In Touch Ministries; Charles Stanley – Walking Through Dark Valleys

God will never leave us to face difficulty alone.

Genesis 37:18-28

When he was 17, Joseph lost almost everything. His family, his position as the favored son, his home, and his freedom were abruptly taken from him. But he didn’t lose his faith in the Lord.

Life is like that at times for all of us. Changes in health or finances, the death of a loved one, or abandonment by a friend can bring us into a dark season. We don’t understand why God allows the trial or lets the pain continue. Joseph probably wondered the same things, but he managed to hold fast to his faith.

One of the keys to walking through a valley is to embrace the reality of God’s presence with us. At the moment of salvation, the Holy Spirit comes to live permanently within us and seals us as belonging to God forever. Because of Him, we are never apart from the Lord. No circumstance, suffering, or loss can separate us from Him or His love (Romans 8:35Romans 8:38-39).

Take a few minutes each day and reflect on Jesus’ promise to be with us always (Matthew 28:20). The result will be that this truth becomes planted deep within your soul to sustain you in hard times.

Bible in One Year: Ezekiel 10-12

Our Daily Bread — Seeds of Time

Bible in a Year:

Others, like seed sown on good soil, hear the word, accept it, and produce a crop.

Mark 4:20

Today’s Scripture & Insight:

Mark 4:13–20

In 1879, people watching William Beal would likely think he was loony. They’d see the professor of botany filling twenty bottles with various seeds, then burying them in deep soil. What they didn’t know was that Beal was conducting a seed viability experiment that would span centuries. Every twenty years a bottle would be dug up to plant its seeds and see which seeds would germinate.

Jesus talked a lot about seed planting, often likening the sowing of seed to the spreading of “the word” (Mark 4:15). He taught that some seeds are snatched by Satan, others have no foundation and don’t take root, and yet others are hampered by the life around them and are choked out (vv. 15–19). As we spread the good news, it’s not up to us which seeds will survive. Our job is simply to sow the gospel—to tell others about Jesus: “Go into all the world and proclaim the gospel to the whole creation” (16:15 esv).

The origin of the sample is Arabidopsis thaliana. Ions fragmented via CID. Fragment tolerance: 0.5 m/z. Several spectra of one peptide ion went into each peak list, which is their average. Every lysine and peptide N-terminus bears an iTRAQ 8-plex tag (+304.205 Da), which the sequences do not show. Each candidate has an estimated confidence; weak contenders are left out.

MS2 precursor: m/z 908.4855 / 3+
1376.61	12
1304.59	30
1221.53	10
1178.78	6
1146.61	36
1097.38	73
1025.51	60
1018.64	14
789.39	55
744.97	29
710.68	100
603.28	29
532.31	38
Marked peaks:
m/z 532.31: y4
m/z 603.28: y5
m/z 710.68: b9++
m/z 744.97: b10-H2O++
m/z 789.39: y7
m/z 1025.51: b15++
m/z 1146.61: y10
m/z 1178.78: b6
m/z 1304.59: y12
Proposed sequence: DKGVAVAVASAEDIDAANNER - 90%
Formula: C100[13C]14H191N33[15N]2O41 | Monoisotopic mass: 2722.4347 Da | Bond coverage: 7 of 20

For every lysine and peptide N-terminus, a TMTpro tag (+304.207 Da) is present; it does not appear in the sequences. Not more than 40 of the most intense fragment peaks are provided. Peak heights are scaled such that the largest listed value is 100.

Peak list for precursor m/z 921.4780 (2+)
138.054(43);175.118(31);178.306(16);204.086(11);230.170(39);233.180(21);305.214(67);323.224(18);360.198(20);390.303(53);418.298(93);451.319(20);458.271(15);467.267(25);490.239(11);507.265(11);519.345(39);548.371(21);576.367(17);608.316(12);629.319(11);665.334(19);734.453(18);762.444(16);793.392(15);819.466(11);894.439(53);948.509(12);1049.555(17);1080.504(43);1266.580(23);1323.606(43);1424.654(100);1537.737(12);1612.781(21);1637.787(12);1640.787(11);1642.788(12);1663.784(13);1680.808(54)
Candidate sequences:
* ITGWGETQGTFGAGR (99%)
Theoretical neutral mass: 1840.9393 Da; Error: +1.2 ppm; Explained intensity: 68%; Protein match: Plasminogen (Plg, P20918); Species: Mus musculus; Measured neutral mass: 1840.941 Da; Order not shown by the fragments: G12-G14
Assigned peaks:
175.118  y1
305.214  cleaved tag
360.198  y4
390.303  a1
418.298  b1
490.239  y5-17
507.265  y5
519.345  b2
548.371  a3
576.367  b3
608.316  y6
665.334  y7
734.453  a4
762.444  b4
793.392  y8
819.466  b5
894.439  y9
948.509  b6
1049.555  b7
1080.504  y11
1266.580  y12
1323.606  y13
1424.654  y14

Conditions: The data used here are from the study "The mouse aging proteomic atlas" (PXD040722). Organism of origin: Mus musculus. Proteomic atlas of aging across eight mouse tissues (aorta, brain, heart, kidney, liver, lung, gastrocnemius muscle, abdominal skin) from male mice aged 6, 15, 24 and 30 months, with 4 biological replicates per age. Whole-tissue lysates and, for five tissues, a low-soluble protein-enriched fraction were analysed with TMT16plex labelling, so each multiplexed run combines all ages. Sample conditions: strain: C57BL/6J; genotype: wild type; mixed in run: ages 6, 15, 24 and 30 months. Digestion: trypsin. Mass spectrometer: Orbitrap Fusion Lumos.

In 2021, another of Beal’s bottles was dug up. The seeds were planted by researchers and some sprouted, having survived more than 142 years. As God works through us and we share our faith with others, we never know if the word we share will take root or when. But we’re to be encouraged that our sowing of the good news might, even after many years, be received by someone who will “accept it, and produce a crop” (4:20).

By:  Kenneth Petersen

Reflect & Pray

Consider an example of how you shared the good news with someone. How did that person respond? How are you praying for that person today?

Dear God, please give me courage to share Jesus with friends and colleagues.

Grace to You; John MacArthur – Seven Things God Hates

“There are six things which the Lord hates, yes, seven which are an abomination to Him: haughty eyes, a lying tongue, and hands that shed innocent blood, a heart that devises wicked plans, feet that run rapidly to evil, a false witness who utters lies, and one who spreads strife among brothers” (Prov. 6:16-19).

God is clear about the things that displease Him.

God hates sin in any form, but Proverbs 6:17-19 lists seven that are especially loathsome to Him. First is haughty eyes (v. 17), which pictures a proud and arrogant person with his nose in the air and his eyes uplifted. The pride in his heart is reflected in his mannerisms.

Pride is perhaps listed first because it is at the heart of all rebellion against God—beginning with Lucifer himself, who cried out against God, “I will ascend to heaven; I will raise my throne above the stars of God, and I will sit on the mount of assembly in the recesses of the north. I will ascend above the heights of the clouds; I will make myself like the Most High” (Isa. 14:13-14).